Objective: Drawing upon earlier research that surveyed students’ grasp of subject knowledge after taking either an online or face-to-face EBM course, this paper explores the effectiveness of a Web-based professional continuing education course, compared with an equivalent face-to- face version. The course was designed to teach practicing medical librarians how to participate in and advocate for Evidence Based Medicine at their individual institutions. Methods: Seventy-two practicing librarians, self-selected to participate in either the distance education eight week course or the eight hour face-to-face class. Using a modified version of the Fresno Test of Competence in Evidence-Based Medicine, the authors compared student pre- class, post-class, and six-month post-class assessment scores to assess subject knowledge retention, evaluate student learning, and determine the efficacy of the course delivery methods. Results: When comparing the scores of only those who completed all assessments, the DE students averaged over 10 points higher than the CE group in each test. Based on the raw numbers, it appeared that students in the DE group came into the classroom with a greater knowledge of the subject and retained more knowledge six months after the course had ended. However, after analyzing the data from all participants, the study showed that the differences between the distance education group and face-to-face group were not statistically significant. Conclusions: In this study, the distance education group and face-to-face groups had no difference in level of knowledge retention.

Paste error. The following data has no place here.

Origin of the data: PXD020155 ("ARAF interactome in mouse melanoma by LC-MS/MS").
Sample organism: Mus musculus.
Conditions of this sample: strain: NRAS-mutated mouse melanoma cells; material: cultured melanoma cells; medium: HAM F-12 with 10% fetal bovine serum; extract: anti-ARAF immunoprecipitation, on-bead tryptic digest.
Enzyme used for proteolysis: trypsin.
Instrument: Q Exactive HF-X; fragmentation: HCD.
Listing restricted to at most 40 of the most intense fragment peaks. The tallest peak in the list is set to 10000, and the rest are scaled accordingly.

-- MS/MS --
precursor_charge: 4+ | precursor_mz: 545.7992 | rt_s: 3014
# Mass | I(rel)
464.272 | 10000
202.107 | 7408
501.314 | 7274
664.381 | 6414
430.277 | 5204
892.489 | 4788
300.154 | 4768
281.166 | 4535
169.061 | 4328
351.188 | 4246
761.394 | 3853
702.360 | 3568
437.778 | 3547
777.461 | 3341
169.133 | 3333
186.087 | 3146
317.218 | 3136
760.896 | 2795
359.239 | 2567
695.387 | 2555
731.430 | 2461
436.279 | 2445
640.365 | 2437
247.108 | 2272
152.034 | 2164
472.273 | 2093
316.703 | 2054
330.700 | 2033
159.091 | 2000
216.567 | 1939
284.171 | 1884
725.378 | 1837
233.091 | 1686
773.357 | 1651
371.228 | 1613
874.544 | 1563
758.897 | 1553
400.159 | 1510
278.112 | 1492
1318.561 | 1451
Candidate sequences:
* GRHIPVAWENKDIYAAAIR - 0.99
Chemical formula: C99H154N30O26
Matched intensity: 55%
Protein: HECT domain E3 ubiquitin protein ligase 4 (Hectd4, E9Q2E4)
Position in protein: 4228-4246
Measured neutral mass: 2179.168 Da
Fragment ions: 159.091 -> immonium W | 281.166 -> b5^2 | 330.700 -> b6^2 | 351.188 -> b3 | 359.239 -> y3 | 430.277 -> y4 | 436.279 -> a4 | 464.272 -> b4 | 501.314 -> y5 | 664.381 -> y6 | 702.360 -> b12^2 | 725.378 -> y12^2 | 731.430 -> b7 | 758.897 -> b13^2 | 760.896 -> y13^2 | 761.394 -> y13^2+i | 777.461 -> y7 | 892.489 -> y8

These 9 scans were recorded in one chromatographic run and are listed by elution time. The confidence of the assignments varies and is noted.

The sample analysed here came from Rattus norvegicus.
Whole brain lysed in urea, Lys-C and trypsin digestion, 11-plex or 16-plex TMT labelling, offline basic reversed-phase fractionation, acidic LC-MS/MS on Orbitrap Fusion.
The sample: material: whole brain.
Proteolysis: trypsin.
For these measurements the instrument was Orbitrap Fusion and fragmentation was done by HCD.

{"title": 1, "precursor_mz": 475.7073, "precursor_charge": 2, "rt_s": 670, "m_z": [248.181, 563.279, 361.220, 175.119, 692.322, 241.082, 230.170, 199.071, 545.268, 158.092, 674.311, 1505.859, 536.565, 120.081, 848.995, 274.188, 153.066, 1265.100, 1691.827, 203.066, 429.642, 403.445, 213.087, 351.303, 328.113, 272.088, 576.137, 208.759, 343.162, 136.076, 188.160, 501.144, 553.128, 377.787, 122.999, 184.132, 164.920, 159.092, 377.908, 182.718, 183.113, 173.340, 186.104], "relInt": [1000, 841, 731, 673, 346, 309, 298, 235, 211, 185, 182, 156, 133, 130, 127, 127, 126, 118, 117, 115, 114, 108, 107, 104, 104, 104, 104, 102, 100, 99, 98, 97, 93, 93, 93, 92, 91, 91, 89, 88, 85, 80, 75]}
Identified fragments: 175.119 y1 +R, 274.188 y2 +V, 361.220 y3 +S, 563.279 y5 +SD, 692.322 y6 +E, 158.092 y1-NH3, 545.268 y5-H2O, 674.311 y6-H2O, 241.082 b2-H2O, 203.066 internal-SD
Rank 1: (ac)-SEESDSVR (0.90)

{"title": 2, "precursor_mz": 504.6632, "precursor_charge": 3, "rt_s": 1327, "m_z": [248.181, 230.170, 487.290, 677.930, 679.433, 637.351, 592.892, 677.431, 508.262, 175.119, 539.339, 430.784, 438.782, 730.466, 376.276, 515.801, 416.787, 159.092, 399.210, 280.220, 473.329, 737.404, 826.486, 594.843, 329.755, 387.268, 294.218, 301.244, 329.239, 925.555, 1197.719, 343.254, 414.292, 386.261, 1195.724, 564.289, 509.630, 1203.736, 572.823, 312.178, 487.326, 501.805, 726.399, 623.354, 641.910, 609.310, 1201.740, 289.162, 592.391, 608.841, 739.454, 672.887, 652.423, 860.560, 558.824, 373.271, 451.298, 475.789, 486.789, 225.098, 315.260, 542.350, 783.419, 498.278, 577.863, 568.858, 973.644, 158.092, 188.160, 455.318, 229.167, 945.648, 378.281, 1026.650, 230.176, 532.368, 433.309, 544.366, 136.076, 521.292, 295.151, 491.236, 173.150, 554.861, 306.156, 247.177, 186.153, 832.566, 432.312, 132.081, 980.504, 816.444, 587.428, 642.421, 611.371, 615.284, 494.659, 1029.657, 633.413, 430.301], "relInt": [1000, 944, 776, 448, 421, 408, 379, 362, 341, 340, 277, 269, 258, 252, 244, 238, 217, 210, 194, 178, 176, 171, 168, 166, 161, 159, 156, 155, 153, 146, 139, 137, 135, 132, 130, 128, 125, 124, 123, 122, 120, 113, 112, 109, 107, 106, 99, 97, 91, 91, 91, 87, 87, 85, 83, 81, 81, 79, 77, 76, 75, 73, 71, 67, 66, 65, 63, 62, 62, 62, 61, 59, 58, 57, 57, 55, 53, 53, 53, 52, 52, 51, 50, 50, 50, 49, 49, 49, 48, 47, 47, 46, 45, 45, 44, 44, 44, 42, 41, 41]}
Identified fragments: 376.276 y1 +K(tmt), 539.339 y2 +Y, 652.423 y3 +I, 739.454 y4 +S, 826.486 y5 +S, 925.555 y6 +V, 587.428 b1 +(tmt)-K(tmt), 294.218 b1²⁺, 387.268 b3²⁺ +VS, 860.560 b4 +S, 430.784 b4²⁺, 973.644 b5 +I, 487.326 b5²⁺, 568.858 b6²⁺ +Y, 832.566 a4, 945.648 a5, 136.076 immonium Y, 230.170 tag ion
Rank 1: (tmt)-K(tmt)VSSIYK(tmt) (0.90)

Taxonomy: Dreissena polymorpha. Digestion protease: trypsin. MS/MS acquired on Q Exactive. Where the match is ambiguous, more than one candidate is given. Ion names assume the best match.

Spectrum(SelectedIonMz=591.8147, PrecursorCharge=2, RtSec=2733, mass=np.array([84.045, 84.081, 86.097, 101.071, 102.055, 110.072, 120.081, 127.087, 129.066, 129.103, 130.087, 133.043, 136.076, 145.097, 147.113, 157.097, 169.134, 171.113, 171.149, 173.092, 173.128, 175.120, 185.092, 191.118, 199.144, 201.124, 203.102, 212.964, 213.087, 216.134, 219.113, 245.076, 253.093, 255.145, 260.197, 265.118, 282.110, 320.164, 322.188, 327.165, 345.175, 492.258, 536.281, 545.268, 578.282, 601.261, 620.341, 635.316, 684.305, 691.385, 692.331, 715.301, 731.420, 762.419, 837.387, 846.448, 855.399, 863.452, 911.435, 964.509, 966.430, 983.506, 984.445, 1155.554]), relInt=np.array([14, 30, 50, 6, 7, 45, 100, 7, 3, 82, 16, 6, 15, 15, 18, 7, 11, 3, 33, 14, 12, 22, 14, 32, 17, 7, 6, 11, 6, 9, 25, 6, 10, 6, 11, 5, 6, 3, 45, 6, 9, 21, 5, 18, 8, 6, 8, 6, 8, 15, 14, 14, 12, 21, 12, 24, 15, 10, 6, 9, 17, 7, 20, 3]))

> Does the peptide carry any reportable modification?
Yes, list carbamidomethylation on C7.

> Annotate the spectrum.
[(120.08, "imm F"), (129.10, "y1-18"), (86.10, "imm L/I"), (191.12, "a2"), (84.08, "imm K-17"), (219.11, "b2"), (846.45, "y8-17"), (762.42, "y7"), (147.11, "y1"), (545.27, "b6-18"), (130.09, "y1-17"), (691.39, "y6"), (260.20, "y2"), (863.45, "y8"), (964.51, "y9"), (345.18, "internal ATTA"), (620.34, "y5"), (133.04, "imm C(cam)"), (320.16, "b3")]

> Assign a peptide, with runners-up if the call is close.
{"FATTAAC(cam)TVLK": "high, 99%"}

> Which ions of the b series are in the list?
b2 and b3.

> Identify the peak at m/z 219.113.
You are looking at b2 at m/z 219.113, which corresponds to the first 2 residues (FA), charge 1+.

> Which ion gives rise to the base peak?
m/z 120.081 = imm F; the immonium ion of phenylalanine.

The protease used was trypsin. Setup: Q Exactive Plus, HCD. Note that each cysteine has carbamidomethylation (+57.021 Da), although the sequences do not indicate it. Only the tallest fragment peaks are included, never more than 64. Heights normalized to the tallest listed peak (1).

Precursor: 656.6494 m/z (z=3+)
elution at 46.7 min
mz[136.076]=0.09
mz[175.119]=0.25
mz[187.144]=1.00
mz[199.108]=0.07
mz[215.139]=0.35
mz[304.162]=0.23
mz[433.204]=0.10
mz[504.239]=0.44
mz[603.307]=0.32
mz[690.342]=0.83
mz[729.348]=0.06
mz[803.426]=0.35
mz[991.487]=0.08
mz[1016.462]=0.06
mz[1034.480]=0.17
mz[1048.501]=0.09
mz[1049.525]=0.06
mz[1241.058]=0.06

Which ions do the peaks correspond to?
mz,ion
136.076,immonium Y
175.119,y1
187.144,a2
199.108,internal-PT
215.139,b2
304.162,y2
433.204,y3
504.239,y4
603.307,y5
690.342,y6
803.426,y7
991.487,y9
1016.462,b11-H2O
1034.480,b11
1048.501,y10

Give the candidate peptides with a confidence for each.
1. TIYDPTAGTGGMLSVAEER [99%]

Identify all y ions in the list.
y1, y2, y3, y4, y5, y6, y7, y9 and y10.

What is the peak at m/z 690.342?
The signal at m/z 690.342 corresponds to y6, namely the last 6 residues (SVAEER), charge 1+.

Distance Education, Online Delivery, Comparison, Library Science


Library and Information Science